Listening to See Jesus

“I’m sorry, I cannot hear you. One of my contacts is stuck to my eyelid.”

I knew how ridiculous that sounded before the words were out of my mouth. There seems to be no obvious relation between wearing corrective lenses and ability to hear. But, if you have ever worn contacts and struggled with a lens that will not stay in place or irritates your eye in some way, you probably understand that statement perfectly. It’s like all the other senses focus on whatever discomfort the contact lens creates, trying to help the eyes feel better. Perhaps your taste sensation is not as strong because taste buds are racing to the eyes to offer support or comfort. Could be that your sense of touch is less acute because all your feeling sensations or directed towards that eye irritant. Or, as in my case, maybe you just cannot hear as well as normal, because your sense of hearing is screaming at you to make the discomfort in your eye go away.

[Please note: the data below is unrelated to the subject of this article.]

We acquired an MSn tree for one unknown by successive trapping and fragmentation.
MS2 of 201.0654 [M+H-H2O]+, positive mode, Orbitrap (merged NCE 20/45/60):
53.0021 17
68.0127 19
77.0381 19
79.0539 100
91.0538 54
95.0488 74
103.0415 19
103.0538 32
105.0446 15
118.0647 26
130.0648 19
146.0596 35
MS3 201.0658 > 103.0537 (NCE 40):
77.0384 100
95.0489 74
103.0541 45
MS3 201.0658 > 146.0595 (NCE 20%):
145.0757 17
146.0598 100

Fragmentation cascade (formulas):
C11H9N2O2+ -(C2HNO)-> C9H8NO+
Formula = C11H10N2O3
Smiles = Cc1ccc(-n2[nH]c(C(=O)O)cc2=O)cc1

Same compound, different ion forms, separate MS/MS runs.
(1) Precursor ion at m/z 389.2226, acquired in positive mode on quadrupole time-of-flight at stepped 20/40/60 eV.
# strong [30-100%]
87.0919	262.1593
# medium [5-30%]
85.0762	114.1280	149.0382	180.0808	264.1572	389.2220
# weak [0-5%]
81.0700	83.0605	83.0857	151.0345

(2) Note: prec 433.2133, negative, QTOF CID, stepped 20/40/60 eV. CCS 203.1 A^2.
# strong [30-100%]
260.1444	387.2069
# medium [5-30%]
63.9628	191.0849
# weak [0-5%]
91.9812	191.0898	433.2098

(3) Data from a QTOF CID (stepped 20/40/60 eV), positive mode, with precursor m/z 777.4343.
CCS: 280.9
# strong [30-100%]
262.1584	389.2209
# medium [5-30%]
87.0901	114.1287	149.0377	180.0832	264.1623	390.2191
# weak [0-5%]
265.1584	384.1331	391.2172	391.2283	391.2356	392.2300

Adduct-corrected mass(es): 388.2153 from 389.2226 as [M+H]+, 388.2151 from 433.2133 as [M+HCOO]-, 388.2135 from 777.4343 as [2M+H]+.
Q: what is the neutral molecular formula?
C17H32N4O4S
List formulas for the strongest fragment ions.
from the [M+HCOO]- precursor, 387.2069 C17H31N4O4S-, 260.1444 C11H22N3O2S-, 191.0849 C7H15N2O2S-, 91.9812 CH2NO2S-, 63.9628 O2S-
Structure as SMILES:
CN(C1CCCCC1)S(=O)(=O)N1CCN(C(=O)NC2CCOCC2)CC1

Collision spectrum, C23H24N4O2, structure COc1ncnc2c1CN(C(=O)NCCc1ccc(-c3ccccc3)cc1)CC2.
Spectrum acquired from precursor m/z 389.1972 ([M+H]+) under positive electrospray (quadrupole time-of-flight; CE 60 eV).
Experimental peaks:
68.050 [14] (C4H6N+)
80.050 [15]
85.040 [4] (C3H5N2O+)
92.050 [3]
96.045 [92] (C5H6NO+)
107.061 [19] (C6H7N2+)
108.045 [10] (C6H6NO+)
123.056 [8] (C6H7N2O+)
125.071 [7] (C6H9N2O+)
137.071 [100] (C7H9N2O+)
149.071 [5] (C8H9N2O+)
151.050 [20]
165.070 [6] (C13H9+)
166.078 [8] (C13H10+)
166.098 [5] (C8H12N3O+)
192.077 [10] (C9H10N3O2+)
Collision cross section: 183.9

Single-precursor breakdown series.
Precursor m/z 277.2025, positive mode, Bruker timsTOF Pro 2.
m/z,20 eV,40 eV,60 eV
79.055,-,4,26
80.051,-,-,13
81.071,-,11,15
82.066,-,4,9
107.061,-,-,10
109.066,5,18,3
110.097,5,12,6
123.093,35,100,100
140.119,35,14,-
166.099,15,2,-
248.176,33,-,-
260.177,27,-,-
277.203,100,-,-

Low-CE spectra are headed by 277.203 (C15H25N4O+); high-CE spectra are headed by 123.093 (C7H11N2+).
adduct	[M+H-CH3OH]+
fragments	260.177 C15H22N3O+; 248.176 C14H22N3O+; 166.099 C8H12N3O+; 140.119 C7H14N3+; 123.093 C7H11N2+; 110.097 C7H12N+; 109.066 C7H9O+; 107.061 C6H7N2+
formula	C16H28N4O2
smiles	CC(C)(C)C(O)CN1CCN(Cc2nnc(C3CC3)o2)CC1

We often think of the Transfiguration of Jesus as an issue of sight. Jesus changes before the eyes of Peter, James, and John. His clothes become blinding white. He is seen talking to Moses and Elijah. Peter wants to build structures to commemorate what they have seen. But, as Mark tells the story, the real climax is a voice that speaks to the disciples, “This is my Son, the Beloved; listen to him!” (Mark 9:8)

Chapters 8, 9, and 10 in Mark’s gospel contain three passion predictions; once in each chapter, Jesus predicts his suffering and death. Each prediction is followed by a story of the disciples misunderstanding what Jesus is trying to teach them. It’s like the disciples’ sense of hearing is distorted, as if they are too distracted to hear what Jesus is really saying.

The three passion predictions are surrounded by two stories of Jesus curing blindness (8:22-26 and 10:46-52). In the middle of these healing stories is the Transfiguration scene (9:1-8). Maybe Mark is warning us that our vision of Jesus gets distorted when our hearing is not functioning properly. Listen to Jesus, and you may see something more amazing than what Peter, James, and John saw on that mountain. Listen to Jesus, and you will see who he truly is.